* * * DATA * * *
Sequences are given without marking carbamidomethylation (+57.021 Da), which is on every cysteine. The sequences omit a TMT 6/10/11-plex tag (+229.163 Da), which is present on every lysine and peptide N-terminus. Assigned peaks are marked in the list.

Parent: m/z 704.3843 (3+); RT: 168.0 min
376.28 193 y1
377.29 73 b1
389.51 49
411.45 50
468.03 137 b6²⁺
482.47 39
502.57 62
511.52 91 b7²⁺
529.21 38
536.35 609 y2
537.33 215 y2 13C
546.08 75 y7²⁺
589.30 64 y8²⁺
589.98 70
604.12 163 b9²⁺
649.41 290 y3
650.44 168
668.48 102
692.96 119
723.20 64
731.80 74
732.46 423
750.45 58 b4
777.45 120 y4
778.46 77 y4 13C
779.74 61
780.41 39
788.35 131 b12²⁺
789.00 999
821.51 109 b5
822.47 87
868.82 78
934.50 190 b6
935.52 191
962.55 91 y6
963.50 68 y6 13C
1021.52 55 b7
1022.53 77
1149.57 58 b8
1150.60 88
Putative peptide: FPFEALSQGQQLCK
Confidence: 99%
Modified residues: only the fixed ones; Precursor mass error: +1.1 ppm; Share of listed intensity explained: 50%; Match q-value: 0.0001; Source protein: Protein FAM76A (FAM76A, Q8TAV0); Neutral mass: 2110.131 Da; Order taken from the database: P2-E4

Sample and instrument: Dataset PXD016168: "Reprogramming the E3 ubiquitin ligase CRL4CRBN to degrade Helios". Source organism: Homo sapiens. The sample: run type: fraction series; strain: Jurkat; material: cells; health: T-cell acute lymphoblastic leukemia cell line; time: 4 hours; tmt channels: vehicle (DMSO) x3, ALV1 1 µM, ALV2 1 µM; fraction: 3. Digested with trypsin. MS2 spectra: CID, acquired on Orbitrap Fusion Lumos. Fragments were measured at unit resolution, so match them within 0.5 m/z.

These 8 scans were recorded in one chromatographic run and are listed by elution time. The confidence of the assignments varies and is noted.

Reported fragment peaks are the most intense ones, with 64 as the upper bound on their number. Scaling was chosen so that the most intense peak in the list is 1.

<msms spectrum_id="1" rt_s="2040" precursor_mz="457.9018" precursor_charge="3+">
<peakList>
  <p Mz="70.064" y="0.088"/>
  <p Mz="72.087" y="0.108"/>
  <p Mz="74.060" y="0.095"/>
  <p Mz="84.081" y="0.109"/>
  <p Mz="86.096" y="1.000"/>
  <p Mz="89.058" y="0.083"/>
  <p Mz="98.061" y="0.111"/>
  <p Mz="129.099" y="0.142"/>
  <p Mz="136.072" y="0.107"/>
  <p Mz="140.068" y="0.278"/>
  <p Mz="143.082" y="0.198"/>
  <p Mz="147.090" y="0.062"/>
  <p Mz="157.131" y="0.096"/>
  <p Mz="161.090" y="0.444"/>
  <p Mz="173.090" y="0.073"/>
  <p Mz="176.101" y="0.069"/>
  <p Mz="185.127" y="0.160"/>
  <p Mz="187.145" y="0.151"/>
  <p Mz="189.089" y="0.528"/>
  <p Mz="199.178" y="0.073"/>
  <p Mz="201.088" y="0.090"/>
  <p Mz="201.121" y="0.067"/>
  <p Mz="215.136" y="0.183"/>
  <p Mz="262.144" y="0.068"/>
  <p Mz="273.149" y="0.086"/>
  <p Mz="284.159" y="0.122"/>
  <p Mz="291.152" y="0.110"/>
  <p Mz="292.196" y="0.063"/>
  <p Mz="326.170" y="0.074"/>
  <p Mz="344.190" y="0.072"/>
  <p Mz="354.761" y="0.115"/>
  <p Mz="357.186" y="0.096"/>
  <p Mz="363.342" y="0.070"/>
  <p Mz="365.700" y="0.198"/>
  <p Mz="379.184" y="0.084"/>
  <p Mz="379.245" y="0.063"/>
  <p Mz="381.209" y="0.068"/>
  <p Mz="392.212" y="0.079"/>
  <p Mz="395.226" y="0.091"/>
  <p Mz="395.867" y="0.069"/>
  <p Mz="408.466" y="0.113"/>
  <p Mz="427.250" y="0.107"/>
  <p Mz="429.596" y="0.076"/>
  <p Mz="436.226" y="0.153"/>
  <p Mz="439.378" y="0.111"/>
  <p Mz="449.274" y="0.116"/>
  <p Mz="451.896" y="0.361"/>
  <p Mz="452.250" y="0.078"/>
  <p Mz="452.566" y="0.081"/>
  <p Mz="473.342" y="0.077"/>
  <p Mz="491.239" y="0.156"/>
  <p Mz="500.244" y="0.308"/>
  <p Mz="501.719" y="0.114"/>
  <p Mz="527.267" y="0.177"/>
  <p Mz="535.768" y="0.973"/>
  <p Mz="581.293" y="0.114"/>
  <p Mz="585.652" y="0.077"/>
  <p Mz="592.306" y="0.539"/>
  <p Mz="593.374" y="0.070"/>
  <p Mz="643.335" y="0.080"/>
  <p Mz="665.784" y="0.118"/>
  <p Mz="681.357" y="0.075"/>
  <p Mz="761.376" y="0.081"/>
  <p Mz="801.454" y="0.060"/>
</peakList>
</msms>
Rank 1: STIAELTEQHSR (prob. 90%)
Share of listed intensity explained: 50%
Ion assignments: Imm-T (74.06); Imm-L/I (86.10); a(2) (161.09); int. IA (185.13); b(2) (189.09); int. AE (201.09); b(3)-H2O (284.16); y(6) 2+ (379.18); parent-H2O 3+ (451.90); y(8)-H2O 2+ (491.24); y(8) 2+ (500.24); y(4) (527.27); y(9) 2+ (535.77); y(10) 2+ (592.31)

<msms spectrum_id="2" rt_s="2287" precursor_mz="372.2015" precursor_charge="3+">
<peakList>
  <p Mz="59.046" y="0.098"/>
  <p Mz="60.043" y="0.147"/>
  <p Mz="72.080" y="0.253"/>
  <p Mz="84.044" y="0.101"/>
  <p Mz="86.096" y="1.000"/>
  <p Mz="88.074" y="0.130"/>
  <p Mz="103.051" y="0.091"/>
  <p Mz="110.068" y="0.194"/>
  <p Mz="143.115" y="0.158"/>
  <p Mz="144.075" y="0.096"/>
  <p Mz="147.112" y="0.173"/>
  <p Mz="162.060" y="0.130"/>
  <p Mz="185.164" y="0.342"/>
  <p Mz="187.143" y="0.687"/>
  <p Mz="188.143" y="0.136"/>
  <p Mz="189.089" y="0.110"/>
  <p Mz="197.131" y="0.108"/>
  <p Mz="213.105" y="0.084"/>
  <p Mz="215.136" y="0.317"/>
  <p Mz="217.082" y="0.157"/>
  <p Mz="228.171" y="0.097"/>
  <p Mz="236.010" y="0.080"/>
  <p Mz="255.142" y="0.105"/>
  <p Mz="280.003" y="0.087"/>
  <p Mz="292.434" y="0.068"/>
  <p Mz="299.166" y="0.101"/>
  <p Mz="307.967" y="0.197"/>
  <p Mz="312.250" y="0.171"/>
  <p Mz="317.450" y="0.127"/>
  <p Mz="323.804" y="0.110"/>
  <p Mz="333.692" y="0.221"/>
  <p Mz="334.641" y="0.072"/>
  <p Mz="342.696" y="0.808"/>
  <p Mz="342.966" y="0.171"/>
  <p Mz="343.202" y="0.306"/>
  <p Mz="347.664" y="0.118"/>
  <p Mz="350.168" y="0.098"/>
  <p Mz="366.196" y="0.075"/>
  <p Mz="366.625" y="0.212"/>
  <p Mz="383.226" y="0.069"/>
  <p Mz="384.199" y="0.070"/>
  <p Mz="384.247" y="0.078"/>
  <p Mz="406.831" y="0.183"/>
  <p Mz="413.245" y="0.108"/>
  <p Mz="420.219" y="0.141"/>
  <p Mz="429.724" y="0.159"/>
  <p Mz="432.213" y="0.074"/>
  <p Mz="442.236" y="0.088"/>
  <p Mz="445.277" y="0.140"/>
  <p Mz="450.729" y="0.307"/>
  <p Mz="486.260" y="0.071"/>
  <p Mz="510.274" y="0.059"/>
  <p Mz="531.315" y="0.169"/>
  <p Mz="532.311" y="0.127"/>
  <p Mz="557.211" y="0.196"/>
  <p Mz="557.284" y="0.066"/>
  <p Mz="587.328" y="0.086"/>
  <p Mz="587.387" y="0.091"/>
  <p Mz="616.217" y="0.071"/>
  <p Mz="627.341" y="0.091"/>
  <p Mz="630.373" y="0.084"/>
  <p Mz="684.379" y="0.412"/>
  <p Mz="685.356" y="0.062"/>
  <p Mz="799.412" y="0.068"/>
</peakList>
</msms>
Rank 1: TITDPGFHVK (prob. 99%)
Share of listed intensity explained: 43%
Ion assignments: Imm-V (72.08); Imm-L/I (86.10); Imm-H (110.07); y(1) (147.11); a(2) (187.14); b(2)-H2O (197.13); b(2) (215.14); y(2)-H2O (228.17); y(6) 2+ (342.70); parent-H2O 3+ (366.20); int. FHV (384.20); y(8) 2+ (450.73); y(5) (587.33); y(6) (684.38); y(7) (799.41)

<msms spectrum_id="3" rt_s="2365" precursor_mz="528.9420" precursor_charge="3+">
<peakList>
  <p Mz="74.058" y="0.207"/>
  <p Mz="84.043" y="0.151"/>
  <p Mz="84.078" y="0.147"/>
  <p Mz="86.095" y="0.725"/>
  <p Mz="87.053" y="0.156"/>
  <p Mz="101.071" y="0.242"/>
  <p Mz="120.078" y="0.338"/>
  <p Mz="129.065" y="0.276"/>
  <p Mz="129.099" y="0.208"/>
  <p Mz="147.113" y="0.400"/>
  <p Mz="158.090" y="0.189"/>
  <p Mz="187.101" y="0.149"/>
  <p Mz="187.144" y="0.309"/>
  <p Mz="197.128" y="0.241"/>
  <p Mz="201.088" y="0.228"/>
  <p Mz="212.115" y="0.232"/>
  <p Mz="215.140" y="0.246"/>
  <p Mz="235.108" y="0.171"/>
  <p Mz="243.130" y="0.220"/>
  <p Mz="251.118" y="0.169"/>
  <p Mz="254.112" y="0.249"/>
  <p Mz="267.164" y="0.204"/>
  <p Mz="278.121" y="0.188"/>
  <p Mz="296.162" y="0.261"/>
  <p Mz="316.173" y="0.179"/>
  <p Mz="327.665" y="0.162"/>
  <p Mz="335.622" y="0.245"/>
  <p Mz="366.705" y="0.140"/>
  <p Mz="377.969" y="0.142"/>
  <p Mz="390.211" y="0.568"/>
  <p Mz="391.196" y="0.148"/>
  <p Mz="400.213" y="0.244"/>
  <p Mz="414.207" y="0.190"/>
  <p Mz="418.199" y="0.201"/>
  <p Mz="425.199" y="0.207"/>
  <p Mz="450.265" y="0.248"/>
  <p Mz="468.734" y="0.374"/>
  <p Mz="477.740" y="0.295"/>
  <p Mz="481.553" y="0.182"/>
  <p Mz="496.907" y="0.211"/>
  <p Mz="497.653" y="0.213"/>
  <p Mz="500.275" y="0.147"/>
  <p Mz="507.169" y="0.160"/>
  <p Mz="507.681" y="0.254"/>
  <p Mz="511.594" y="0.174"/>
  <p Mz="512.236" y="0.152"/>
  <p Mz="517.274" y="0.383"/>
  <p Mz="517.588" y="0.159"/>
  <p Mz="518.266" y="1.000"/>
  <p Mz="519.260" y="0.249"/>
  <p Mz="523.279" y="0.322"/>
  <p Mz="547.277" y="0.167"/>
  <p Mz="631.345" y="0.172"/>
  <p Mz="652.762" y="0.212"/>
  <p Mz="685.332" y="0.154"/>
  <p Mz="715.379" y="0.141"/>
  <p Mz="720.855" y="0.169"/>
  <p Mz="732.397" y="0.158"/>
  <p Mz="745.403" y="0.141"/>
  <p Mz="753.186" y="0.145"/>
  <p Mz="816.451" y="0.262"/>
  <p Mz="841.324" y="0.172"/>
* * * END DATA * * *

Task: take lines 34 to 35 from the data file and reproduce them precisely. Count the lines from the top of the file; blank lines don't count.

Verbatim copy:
868.82 78
934.50 190 b6